The Use Of Aversives In Dog Training

I write quite a lot about ‘positive-only’ training methods. Clicker training for example. These are methods which avoid the use of aversives completely. And people sometimes ask me if I ever ‘correct’ my own dogs.

The answer is yes. I do. Though not as much as I used to. And not whilst I am clicker training. I’ll explain a bit more below.

So why do people use aversives in dog training?  Is it because they are incompetent, cruel, or both?  Perhaps we should first define an aversive…


What is an aversive

An aversive is something the dog does not like.  An aversive could be a loud noise.  A puff of air.  A hefty smack.  A verbal rebuke.  And so on.    An aversive is not necessarily painful.

An aversive must be unpleasant enough to deter the dog from its undesirable behaviour,  or it is not really an aversive for that dog.   The trainer’s choice of aversive will vary  (or should do) depending on the temperament of the dog.  And my personal belief is that aversives should be largely avoided with small puppies.

If you watch dog training shows on the television,  there are a number that use aversives on the ‘bad dogs’ that have been selected for a dramatic ‘cure’.   Lead jerks,  rattle bottles, spray collars and even electric collars have all been featured on well-known TV shows in recent months.    You may also be aware that there is a fair amount of opposition to the use of such methods.


Why do trainers use aversive?

Many trainers use aversives because that is how they learnt to train dogs.   The methods that they use are successful, and they simply have not learned to use positive-only techniques.  Others are sceptical about the effectiveness of positive-only methods or find them difficult to master.


Why do some trainers object to aversive?

At one time, not so many years ago,  dogs were not particularly well treated.  Training methods were often harsh and aggressive.   For the most part, we have thankfully moved on since then.   The pendulum has now rather swung the other way and there are a fair number of trainers that train entirely without the use of aversives.   Some are vociferous in their opposition to the use of aversives in animal training,  believing that it is immoral and unacceptable to ‘upset’ animals during training.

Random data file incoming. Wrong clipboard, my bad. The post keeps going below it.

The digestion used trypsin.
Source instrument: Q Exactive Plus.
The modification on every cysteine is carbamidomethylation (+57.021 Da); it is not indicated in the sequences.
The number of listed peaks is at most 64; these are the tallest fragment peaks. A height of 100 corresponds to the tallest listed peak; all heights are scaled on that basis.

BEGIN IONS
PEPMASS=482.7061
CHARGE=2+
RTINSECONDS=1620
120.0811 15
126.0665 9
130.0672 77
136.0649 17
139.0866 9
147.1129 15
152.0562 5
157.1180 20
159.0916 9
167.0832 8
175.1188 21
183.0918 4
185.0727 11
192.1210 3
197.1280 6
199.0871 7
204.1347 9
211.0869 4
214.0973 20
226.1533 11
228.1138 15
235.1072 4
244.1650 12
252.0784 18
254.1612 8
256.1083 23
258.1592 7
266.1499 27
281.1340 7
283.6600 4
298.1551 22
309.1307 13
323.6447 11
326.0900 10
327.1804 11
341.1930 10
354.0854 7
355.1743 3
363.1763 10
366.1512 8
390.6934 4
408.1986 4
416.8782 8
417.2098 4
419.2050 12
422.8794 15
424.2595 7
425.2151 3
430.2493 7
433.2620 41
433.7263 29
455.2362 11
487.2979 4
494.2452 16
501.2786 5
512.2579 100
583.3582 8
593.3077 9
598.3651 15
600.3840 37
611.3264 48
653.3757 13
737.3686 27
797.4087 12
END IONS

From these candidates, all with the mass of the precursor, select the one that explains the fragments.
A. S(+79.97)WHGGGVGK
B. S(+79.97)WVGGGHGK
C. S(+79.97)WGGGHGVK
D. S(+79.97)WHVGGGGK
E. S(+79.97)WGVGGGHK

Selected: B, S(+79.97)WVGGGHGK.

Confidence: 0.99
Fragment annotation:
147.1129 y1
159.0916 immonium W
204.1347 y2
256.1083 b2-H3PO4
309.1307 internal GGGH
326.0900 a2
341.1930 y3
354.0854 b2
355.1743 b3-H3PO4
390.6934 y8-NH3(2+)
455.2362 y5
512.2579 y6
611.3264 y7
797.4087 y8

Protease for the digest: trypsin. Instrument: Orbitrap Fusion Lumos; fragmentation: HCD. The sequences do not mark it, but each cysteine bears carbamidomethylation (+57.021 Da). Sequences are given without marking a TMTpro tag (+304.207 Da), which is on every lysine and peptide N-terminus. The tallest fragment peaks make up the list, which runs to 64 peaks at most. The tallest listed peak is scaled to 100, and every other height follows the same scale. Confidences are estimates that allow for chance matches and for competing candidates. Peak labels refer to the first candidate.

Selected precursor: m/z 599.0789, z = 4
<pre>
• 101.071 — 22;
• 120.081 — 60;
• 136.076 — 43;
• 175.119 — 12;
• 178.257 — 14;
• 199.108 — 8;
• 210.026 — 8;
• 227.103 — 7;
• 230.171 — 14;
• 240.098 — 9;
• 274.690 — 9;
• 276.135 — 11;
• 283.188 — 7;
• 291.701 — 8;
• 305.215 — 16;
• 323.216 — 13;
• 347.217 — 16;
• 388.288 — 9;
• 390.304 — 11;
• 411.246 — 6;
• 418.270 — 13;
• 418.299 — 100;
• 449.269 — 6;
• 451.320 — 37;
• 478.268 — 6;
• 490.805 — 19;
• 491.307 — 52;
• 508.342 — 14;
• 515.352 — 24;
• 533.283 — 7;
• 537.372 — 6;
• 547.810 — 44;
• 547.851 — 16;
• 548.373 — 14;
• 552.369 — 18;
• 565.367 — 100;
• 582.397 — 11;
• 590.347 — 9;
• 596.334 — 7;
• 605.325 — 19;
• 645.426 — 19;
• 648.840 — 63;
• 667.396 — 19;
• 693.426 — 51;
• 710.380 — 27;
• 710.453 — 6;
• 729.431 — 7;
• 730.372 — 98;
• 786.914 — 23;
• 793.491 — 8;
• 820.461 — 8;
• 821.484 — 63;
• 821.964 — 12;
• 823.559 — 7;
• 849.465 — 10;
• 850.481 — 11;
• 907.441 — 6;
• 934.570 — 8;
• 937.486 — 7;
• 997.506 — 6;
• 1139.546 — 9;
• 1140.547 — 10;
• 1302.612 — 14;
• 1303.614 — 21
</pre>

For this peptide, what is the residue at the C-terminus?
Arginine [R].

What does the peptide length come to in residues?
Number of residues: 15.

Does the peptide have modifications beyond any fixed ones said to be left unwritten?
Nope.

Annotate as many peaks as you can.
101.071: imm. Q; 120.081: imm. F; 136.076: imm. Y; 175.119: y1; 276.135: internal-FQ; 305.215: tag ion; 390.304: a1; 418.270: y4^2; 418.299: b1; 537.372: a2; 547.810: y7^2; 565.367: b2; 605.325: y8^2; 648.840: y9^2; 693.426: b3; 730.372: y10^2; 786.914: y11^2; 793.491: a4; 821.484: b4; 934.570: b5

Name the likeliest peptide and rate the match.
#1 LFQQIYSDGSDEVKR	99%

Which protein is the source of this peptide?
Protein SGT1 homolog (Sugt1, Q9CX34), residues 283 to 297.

Disadvantages of using aversives

One problem with aversives is that they can potentially be taken too far.   In theory, it is a fairly fine line between upsetting a dog just sufficiently to prevent him from repeating behaviour and upsetting him so much that he becomes fearful of offering any new behaviours at all.

In practice,  an experienced trainer can keep on the right side of this line without too much difficulty,  and the vast majority of dogs recover from any ill effects within seconds of being corrected.

Another problem with the use of aversives is that they disrupt the calm atmosphere which is so beneficial to dog training.  No matter how relaxed and calm you may be when your dog misbehaves,  if you have to physically correct him,  you are likely to feel less calm afterwards,  and your dog is likely to be more excitable as a result.



In discussions on aversive, you will often find them all ‘lumped together’ by those that avoid them in training.  I think many people find this confusing because there is such a vast difference in their eyes between a gruff verbal rebuke and a thrashing.

I, therefore, use the term ‘corrections’ to distinguish aversives that most people would consider moderate and reasonable forms of punishment,  including verbal rebukes,  physically re-positioning a dog, etc.

Most trainers that use some aversives in this way, myself included do not believe that their use is harmful to the dog in any way.


Advantages in using aversives

Aversives provide the dog with information.  They let him know when he has made a mistake.   There are some aspects of advanced dog training where the provision of this extra information through the use of aversives can significantly shorten the training process.    This is normally in situations where it is very difficult to prevent the dog from rewarding himself for bad behaviour.

Teaching hunting dogs to drop into a sit position the moment they see a live animal ‘flushed’ from cover is one example.  This is a crucial behaviour in a working gundog,  essential for control and safety.

Even at a more basic level,  using aversives thoughtfully and appropriately can speed up the training process.

You will sometimes hear those that completely oppose the use of aversives state that aversives do not work.  This is unhelpful and misleading,  and because it is not true,  it tends to put off those traditional trainers that might otherwise be interested in learning more about positive-only training.


Training without aversives

Even if a dog trainer continues to use aversives in the future,  learning positive-only techniques is highly likely to reduce their frequency and severity and improve their skill and timing permanently

Learning how to train without the use of aversives is one of the most enjoyable and mind-expanding activities a dog trainer can engage in.   If you have never tried it,  I highly recommend that you have a go.  You could start by clicker training a simple skill such as teaching a dog to stand on a coloured square or to touch a target.  This just gives you a feel for you the process works,  and won’t interfere with any of your dog’s established behaviours.

If you decide to give it a go, I would love to hear how you get on!